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Regime-Switching Volatility Model

RiskRat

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It is said that :


A typical distribution is a regime-switching volatility model: the regime (state) switches from low to high volatility, but is never in between. A distribution is “regime switching” if it changes from high to low volatility.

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Further, following are the assumptions of regime-switching volatility model:

1. different market regimes exist with high or low volatility.
2. The mean is assumed constant,
3. If interest rates are drawn from one regime, the distribution is normally distributed.
4. If interest rates are drawn from more than one regime, this unconditional distribution need not be normally distributed.

Can someone explain the reasons for assumptions 3 & 4.
 

David Harper CFA FRM

David Harper CFA FRM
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#2
Hi @RiskRat This is from Linda Allen Chapter 2:
"This type of distribution is often called a “regime-switching volatilty model.” The regime switches from low volatility to high volatility, but is never in between. Assume further that market participants are aware of the state of the economy, i.e., whether volatility is high or low. The econometrician, on the other hand, does not have this knowledge. When he examines the data, oblivious to the true regime-switching distribution, he estimates an unconditional volatility of 7.3bp/day that is the result of the mixture of the high volatility and low volatilty regimes. Fat tails appear only in the unconditional distribution. The conditional distribution is always normal, albeit with a varying volatility." [endnote 5: This is a popular model in recent econometric literature, invoked in order to better understand seemingly unstable time series. This is also a particularly useful example for our purposes. See James Hamilton (1990, 1995).]. Thanks,
 
#4
David,

I am not quite clear as to why under the regime switching volatility model the probability of fat tails is much lower? Can you please clarify?

Many thanks!
 

David Harper CFA FRM

David Harper CFA FRM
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#5
HI @nikogeorgiev This is Linda Allen's point and I don't think she is quite saying that the "probability of fat tails is much lower" in regime-switching volatility but rather than the unconditional distribution of such a volatility exhibits fat tails. Image the two regimes are normal times such that asset returns have mean of 3.0% with 8.0% volatility but can occasionally shift abruptly into a high-volatility regime during which the volatility is 20.0% and the mean is something different. Suspending disbelief, it might be possible for the conditional returns to be perfectly normal: during the calm regime, volatility is 8.0%, skew = 0, kurtosis = 3. During the high vol regime, volatility is higher but kurtosis is still 3.0. Hence the importance of conditional versus unconditional: the returns might be normal during the regime (conditional on the current phase). Now step back and image we are analyzing a dataset that span multiple regime shifts but we are not aware of the regimes (sub-periods)! This dataset commingles the regimes, not unlike how a normal mixture distribution "mixes" two normals with a resulting distribution that always has fat tails (!)--well, actually in fact, its actually the same idea as a normal mixture. The unconditional distribution, because it actually commingles the phases, is fatter than normal because it is a mixture of two sub-normals, one for each regime. I hope that's helpful!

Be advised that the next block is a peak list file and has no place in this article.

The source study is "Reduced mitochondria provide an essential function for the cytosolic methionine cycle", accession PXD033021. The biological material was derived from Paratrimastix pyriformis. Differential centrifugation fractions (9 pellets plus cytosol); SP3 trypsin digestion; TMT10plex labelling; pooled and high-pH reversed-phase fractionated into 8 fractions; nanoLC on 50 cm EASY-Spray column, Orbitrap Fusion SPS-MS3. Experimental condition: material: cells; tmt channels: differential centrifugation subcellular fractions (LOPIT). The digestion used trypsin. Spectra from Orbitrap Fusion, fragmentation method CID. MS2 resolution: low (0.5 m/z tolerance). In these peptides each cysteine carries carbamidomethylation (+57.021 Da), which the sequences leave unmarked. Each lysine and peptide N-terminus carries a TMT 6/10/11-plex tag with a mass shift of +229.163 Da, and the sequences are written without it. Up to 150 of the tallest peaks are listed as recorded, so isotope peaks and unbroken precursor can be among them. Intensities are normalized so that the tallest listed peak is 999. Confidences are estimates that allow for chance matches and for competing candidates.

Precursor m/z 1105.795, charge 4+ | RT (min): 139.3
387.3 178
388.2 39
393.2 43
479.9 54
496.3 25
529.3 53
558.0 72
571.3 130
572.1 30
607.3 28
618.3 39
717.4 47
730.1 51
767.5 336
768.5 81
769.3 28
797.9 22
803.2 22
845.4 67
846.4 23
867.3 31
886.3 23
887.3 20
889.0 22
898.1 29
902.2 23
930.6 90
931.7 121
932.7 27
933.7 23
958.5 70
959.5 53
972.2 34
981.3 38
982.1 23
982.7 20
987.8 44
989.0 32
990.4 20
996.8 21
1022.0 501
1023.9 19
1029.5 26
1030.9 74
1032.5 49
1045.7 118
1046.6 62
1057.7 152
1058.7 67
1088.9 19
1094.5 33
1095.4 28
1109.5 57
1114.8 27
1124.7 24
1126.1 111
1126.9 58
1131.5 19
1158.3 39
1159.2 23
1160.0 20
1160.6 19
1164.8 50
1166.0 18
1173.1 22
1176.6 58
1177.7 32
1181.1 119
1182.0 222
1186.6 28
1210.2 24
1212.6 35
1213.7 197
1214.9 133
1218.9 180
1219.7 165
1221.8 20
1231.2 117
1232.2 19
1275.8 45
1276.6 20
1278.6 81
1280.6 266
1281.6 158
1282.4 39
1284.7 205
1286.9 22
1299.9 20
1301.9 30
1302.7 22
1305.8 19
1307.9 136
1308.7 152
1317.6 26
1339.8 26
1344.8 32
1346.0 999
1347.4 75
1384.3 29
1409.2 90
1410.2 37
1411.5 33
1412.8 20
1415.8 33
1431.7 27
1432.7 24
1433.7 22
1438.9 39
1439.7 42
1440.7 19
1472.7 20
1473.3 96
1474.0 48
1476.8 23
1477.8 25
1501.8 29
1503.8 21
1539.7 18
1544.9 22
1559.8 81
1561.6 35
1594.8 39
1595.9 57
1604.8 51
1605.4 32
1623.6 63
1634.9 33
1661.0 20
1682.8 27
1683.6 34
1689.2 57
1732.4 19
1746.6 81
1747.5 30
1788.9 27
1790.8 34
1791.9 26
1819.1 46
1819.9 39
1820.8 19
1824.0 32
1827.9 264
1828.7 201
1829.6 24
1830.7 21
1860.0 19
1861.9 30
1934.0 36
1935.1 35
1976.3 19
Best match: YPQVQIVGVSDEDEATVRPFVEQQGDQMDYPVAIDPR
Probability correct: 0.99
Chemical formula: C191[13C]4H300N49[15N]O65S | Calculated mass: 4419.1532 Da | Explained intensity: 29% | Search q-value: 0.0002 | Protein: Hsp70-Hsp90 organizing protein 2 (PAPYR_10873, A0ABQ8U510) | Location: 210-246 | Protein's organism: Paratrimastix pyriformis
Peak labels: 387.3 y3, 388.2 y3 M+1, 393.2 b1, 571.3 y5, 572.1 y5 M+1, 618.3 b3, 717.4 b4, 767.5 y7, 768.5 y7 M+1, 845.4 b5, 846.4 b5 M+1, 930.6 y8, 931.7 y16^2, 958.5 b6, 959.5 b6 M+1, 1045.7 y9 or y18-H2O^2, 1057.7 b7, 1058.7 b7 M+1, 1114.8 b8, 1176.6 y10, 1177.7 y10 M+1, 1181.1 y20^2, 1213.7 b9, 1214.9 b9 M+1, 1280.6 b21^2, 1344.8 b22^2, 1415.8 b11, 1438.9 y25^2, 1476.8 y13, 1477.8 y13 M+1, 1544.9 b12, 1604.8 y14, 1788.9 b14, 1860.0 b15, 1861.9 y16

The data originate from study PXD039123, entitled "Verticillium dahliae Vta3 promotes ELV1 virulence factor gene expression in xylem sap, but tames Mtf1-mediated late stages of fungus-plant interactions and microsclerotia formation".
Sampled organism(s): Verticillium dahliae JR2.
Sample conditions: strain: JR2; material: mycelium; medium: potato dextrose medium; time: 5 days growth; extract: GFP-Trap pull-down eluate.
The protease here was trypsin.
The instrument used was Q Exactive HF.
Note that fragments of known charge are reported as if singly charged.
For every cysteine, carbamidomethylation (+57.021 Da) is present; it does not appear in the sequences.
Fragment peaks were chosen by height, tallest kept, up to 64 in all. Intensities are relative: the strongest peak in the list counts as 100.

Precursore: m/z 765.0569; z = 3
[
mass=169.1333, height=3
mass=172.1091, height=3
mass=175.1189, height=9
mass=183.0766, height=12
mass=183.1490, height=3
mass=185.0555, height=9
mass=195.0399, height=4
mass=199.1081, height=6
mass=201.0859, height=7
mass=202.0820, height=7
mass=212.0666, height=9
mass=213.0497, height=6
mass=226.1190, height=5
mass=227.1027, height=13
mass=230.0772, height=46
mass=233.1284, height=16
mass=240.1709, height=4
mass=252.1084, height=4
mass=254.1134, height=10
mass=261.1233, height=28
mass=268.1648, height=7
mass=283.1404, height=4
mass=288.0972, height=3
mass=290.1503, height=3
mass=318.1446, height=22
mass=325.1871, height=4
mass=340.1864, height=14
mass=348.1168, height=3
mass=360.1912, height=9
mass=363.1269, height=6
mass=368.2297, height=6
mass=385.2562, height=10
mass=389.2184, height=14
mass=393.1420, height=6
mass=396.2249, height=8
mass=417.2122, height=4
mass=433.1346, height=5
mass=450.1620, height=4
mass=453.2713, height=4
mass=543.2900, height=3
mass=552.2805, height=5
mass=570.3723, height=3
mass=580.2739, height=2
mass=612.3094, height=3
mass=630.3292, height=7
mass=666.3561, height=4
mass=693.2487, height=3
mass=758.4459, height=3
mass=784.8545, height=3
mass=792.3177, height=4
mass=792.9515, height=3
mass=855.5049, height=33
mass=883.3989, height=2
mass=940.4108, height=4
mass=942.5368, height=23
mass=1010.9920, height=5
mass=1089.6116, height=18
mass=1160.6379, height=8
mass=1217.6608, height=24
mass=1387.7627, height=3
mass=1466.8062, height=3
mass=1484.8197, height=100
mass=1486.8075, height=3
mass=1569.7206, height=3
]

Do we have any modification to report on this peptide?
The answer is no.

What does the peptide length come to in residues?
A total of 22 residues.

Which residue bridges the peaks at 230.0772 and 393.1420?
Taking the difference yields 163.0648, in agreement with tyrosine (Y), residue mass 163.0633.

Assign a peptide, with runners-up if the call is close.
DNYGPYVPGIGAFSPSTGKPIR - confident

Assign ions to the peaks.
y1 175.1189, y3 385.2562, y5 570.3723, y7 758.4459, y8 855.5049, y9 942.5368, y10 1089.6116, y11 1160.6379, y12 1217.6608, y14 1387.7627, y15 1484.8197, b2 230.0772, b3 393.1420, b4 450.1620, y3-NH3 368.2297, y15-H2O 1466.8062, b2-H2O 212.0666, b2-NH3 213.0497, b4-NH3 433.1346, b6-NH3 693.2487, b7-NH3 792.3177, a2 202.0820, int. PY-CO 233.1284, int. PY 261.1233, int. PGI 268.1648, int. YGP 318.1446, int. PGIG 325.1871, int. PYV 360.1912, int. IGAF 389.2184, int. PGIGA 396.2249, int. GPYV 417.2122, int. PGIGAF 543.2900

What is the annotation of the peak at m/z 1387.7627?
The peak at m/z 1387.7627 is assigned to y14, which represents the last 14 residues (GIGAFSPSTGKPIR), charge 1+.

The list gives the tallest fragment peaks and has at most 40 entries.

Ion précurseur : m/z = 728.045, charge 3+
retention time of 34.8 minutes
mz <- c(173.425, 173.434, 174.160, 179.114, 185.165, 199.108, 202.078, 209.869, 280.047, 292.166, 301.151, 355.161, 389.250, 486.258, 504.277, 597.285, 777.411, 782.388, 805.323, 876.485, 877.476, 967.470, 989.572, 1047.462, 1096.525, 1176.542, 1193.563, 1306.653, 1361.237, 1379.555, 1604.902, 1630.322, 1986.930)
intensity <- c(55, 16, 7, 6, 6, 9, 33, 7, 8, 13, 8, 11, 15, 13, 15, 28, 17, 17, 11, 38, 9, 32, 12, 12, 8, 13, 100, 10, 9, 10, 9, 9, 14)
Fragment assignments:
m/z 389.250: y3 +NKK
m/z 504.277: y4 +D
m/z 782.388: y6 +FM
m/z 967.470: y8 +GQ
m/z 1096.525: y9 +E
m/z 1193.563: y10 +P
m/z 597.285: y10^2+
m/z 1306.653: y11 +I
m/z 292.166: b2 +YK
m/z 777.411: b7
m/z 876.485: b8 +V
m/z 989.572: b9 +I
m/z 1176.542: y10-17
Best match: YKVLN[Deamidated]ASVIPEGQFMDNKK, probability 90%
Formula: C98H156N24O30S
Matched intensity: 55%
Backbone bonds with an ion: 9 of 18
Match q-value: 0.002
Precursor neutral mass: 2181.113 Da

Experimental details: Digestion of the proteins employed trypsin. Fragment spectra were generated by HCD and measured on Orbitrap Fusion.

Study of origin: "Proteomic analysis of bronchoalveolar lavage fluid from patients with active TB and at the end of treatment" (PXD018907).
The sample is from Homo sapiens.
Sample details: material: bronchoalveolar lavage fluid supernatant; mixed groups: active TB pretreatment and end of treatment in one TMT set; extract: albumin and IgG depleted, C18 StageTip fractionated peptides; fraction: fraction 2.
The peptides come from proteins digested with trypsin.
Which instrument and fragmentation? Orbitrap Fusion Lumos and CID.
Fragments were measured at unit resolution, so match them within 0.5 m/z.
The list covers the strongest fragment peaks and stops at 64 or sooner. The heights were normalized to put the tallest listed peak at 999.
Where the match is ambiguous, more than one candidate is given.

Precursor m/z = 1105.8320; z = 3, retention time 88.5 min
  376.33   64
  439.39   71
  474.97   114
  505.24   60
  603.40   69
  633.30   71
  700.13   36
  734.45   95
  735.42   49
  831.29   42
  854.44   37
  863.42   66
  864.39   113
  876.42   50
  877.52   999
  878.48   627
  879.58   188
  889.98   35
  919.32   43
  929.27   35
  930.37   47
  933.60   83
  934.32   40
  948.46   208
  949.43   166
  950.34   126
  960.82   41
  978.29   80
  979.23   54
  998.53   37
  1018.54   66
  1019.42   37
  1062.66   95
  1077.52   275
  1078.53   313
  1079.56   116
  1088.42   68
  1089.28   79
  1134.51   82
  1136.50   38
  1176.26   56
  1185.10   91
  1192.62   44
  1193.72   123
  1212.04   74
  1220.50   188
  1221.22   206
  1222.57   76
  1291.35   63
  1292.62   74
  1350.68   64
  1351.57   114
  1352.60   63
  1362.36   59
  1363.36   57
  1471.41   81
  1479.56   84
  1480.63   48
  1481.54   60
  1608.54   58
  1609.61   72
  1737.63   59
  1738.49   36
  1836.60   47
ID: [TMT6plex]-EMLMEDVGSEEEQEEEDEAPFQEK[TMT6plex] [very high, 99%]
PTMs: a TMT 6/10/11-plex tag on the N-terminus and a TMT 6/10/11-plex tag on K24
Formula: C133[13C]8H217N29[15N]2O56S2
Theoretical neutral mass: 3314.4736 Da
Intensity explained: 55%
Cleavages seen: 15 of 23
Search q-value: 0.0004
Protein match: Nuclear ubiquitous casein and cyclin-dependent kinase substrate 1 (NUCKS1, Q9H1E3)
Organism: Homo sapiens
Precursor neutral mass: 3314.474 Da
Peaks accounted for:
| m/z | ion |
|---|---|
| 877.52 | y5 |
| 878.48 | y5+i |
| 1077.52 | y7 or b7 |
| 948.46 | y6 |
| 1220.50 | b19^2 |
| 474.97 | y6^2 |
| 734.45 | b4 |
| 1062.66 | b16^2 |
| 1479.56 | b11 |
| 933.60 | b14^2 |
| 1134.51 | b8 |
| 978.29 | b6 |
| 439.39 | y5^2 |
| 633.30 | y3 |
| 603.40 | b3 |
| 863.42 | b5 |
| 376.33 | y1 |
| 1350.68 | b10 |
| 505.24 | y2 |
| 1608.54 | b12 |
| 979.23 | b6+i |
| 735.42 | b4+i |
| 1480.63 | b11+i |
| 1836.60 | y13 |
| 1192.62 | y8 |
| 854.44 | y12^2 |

#6
Thanks David. This is helpful.

Schweser are saying "the probability of large deviations from normality occurring are much less likely under the regime-switching model. The regime-switching model captures the conditional normality and may resolve the fat tail problem".
 

David Harper CFA FRM

David Harper CFA FRM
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#7
Hi @nikogeorgiev Well, I perceive that to be a matter of my minor disagreement with the semantics: I think the first sentence is hard to interpret. Start with the second sentence: "The regime-switching model captures the conditional normality and may resolve the fat tail problem." That's perfectly consistent with my post above, and IMO matches Linda Allen. The fat tail problem refers to: why are returns observed as fat-tailed, when if they are i.i.d. they (per the CLT) should actually be approximately normal. That's the "problem," but it's not really a problem because we don't really believe i.i.d. But okay, if i.i.d. applied, then (daily) returns should be approximately normal. Why would they instead be so fat (which they empirically typically are)? The second sentence here is correct because it says: conditionally they are normal, but the regime shifts, which creates an unconditional (i.e., by "seeing through" the regimes) non-normal fat distribution. Right? So the second sentence, I think, is very plain.

I think the first sentence means: in an accurate regime shifting model, where each regime is characterized by its own normal distribution, then the probability of large deviations are "more normal" (i.e., less likely) than they are under a non-regime shifting model, which is an unconditional model so that it has fatter tails, and the large deviations are more likely. So I just think the first sentence is potentially imprecise, but at the same time, hopefully you can see that I think it's trying to say the same thing. Thanks!
 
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